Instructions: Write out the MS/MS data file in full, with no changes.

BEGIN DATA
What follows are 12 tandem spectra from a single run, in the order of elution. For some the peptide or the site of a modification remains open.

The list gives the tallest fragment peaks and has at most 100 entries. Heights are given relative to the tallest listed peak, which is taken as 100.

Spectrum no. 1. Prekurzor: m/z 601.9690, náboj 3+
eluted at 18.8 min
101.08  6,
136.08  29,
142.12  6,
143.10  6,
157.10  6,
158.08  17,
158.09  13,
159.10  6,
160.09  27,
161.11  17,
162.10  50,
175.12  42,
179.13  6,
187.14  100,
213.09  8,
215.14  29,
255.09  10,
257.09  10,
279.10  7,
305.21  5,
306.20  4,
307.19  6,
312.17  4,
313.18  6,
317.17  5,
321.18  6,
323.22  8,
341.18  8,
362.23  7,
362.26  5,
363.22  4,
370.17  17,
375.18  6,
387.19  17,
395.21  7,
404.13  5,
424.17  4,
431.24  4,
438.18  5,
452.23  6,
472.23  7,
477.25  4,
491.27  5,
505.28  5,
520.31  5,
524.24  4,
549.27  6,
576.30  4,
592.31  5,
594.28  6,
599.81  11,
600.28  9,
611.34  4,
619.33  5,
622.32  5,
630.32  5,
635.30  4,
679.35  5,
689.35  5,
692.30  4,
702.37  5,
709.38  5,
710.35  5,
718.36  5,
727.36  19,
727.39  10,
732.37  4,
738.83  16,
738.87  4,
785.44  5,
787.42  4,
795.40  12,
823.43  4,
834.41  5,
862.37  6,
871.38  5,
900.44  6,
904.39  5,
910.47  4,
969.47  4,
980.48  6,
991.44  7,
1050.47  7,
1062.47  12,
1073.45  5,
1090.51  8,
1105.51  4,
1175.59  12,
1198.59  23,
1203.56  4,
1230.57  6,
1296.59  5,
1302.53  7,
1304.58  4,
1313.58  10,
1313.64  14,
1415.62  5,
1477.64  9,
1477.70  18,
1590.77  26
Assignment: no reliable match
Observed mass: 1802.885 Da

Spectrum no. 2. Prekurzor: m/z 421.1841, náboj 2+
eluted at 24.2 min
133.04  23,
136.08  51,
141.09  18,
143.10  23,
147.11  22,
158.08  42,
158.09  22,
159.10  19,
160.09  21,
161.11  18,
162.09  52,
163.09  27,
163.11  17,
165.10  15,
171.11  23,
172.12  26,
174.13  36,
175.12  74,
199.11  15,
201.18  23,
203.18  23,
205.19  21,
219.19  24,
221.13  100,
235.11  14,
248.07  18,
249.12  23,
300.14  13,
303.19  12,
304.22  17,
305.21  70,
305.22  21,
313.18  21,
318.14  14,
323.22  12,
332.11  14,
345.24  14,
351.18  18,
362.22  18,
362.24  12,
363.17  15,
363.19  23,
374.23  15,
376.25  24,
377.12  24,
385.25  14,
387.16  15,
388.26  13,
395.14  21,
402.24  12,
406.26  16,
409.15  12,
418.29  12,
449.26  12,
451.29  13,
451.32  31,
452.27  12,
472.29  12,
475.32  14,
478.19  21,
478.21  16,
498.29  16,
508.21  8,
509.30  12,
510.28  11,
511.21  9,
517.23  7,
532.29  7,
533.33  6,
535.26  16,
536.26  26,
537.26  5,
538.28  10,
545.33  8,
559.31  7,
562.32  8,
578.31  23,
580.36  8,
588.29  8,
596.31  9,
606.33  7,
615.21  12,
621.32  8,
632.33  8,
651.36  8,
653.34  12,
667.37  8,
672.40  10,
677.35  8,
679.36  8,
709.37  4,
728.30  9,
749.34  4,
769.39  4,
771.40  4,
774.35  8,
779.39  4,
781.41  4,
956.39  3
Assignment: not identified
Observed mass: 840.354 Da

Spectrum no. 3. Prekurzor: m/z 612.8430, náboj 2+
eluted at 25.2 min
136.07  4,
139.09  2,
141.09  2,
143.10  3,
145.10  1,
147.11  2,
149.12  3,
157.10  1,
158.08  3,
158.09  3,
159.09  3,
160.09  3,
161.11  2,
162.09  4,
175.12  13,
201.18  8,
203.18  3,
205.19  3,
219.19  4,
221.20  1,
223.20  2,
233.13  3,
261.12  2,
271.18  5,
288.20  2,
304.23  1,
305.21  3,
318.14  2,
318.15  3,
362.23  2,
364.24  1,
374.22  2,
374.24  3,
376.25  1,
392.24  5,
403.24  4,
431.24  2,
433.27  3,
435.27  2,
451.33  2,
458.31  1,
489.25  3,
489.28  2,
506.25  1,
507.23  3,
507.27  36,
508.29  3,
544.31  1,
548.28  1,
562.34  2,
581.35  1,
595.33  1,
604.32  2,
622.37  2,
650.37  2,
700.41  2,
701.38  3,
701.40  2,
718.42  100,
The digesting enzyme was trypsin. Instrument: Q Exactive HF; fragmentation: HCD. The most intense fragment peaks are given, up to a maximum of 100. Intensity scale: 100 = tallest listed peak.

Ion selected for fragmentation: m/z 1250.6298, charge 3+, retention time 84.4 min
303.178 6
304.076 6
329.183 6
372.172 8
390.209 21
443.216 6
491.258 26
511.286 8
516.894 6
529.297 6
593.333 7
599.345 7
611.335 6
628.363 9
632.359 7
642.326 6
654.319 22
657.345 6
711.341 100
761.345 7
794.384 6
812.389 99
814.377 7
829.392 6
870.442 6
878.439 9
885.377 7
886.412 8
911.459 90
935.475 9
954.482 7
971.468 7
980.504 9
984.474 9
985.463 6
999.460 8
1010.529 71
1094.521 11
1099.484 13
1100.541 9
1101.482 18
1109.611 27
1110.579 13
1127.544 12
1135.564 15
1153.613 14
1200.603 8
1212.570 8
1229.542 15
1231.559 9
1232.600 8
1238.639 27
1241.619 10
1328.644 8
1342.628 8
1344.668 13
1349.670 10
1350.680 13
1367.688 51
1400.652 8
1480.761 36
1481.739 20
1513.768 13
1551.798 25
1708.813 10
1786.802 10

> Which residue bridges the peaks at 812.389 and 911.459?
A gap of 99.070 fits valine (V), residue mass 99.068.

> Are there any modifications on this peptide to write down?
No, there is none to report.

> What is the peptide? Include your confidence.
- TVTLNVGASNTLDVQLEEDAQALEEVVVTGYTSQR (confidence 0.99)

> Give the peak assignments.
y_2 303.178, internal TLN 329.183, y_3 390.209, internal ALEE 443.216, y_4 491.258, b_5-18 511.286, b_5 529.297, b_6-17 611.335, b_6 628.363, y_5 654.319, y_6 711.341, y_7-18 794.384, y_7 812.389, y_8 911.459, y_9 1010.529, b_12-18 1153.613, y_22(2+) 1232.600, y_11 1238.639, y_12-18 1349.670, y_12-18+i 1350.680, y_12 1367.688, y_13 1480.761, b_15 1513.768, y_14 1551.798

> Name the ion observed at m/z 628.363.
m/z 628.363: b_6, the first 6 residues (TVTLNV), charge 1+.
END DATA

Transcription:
What follows are 12 tandem spectra from a single run, in the order of elution. For some the peptide or the site of a modification remains open.

The list gives the tallest fragment peaks and has at most 100 entries. Heights are given relative to the tallest listed peak, which is taken as 100.

Spectrum no. 1. Prekurzor: m/z 601.9690, náboj 3+
eluted at 18.8 min
101.08  6,
136.08  29,
142.12  6,
143.10  6,
157.10  6,
158.08  17,
158.09  13,
159.10  6,
160.09  27,
161.11  17,
162.10  50,
175.12  42,
179.13  6,
187.14  100,
213.09  8,
215.14  29,
255.09  10,
257.09  10,
279.10  7,
305.21  5,
306.20  4,
307.19  6,
312.17  4,
313.18  6,
317.17  5,
321.18  6,
323.22  8,
341.18  8,
362.23  7,
362.26  5,
363.22  4,
370.17  17,
375.18  6,
387.19  17,
395.21  7,
404.13  5,
424.17  4,
431.24  4,
438.18  5,
452.23  6,
472.23  7,
477.25  4,
491.27  5,
505.28  5,
520.31  5,
524.24  4,
549.27  6,
576.30  4,
592.31  5,
594.28  6,
599.81  11,
600.28  9,
611.34  4,
619.33  5,
622.32  5,
630.32  5,
635.30  4,
679.35  5,
689.35  5,
692.30  4,
702.37  5,
709.38  5,
710.35  5,
718.36  5,
727.36  19,
727.39  10,
732.37  4,
738.83  16,
738.87  4,
785.44  5,
787.42  4,
795.40  12,
823.43  4,
834.41  5,
862.37  6,
871.38  5,
900.44  6,
904.39  5,
910.47  4,
969.47  4,
980.48  6,
991.44  7,
1050.47  7,
1062.47  12,
1073.45  5,
1090.51  8,
1105.51  4,
1175.59  12,
1198.59  23,
1203.56  4,
1230.57  6,
1296.59  5,
1302.53  7,
1304.58  4,
1313.58  10,
1313.64  14,
1415.62  5,
1477.64  9,
1477.70  18,
1590.77  26
Assignment: no reliable match
Observed mass: 1802.885 Da

Spectrum no. 2. Prekurzor: m/z 421.1841, náboj 2+
eluted at 24.2 min
133.04  23,
136.08  51,
141.09  18,
143.10  23,
147.11  22,
158.08  42,
158.09  22,
159.10  19,
160.09  21,
161.11  18,
162.09  52,
163.09  27,
163.11  17,
165.10  15,
171.11  23,
172.12  26,
174.13  36,
175.12  74,
199.11  15,
201.18  23,
203.18  23,
205.19  21,
219.19  24,
221.13  100,
235.11  14,
248.07  18,
249.12  23,
300.14  13,
303.19  12,
304.22  17,
305.21  70,
305.22  21,
313.18  21,
318.14  14,
323.22  12,
332.11  14,
345.24  14,
351.18  18,
362.22  18,
362.24  12,
363.17  15,
363.19  23,
374.23  15,
376.25  24,
377.12  24,
385.25  14,
387.16  15,
388.26  13,
395.14  21,
402.24  12,
406.26  16,
409.15  12,
418.29  12,
449.26  12,
451.29  13,
451.32  31,
452.27  12,
472.29  12,
475.32  14,
478.19  21,
478.21  16,
498.29  16,
508.21  8,
509.30  12,
510.28  11,
511.21  9,
517.23  7,
532.29  7,
533.33  6,
535.26  16,
536.26  26,
537.26  5,
538.28  10,
545.33  8,
559.31  7,
562.32  8,
578.31  23,
580.36  8,
588.29  8,
596.31  9,
606.33  7,
615.21  12,
621.32  8,
632.33  8,
651.36  8,
653.34  12,
667.37  8,
672.40  10,
677.35  8,
679.36  8,
709.37  4,
728.30  9,
749.34  4,
769.39  4,
771.40  4,
774.35  8,
779.39  4,
781.41  4,
956.39  3
Assignment: not identified
Observed mass: 840.354 Da

Spectrum no. 3. Prekurzor: m/z 612.8430, náboj 2+
eluted at 25.2 min
136.07  4,
139.09  2,
141.09  2,
143.10  3,
145.10  1,
147.11  2,
149.12  3,
157.10  1,
158.08  3,
158.09  3,
159.09  3,
160.09  3,
161.11  2,
162.09  4,
175.12  13,
201.18  8,
203.18  3,
205.19  3,
219.19  4,
221.20  1,
223.20  2,
233.13  3,
261.12  2,
271.18  5,
288.20  2,
304.23  1,
305.21  3,
318.14  2,
318.15  3,
362.23  2,
364.24  1,
374.22  2,
374.24  3,
376.25  1,
392.24  5,
403.24  4,
431.24  2,
433.27  3,
435.27  2,
451.33  2,
458.31  1,
489.25  3,
489.28  2,
506.25  1,
507.23  3,
507.27  36,
508.29  3,
544.31  1,
548.28  1,
562.34  2,
581.35  1,
595.33  1,
604.32  2,
622.37  2,
650.37  2,
700.41  2,
701.38  3,
701.40  2,
718.42  100,
The digesting enzyme was trypsin. Instrument: Q Exactive HF; fragmentation: HCD. The most intense fragment peaks are given, up to a maximum of 100. Intensity scale: 100 = tallest listed peak.

Ion selected for fragmentation: m/z 1250.6298, charge 3+, retention time 84.4 min
303.178 6
304.076 6
329.183 6
372.172 8
390.209 21
443.216 6
491.258 26
511.286 8
516.894 6
529.297 6
593.333 7
599.345 7
611.335 6
628.363 9
632.359 7
642.326 6
654.319 22
657.345 6
711.341 100
761.345 7
794.384 6
812.389 99
814.377 7
829.392 6
870.442 6
878.439 9
885.377 7
886.412 8
911.459 90
935.475 9
954.482 7
971.468 7
980.504 9
984.474 9
985.463 6
999.460 8
1010.529 71
1094.521 11
1099.484 13
1100.541 9
1101.482 18
1109.611 27
1110.579 13
1127.544 12
1135.564 15
1153.613 14
1200.603 8
1212.570 8
1229.542 15
1231.559 9
1232.600 8
1238.639 27
1241.619 10
1328.644 8
1342.628 8
1344.668 13
1349.670 10
1350.680 13
1367.688 51
1400.652 8
1480.761 36
1481.739 20
1513.768 13
1551.798 25
1708.813 10
1786.802 10

> Which residue bridges the peaks at 812.389 and 911.459?
A gap of 99.070 fits valine (V), residue mass 99.068.

> Are there any modifications on this peptide to write down?
No, there is none to report.

> What is the peptide? Include your confidence.
- TVTLNVGASNTLDVQLEEDAQALEEVVVTGYTSQR (confidence 0.99)

> Give the peak assignments.
y_2 303.178, internal TLN 329.183, y_3 390.209, internal ALEE 443.216, y_4 491.258, b_5-18 511.286, b_5 529.297, b_6-17 611.335, b_6 628.363, y_5 654.319, y_6 711.341, y_7-18 794.384, y_7 812.389, y_8 911.459, y_9 1010.529, b_12-18 1153.613, y_22(2+) 1232.600, y_11 1238.639, y_12-18 1349.670, y_12-18+i 1350.680, y_12 1367.688, y_13 1480.761, b_15 1513.768, y_14 1551.798

> Name the ion observed at m/z 628.363.
m/z 628.363: b_6, the first 6 residues (TVTLNV), charge 1+.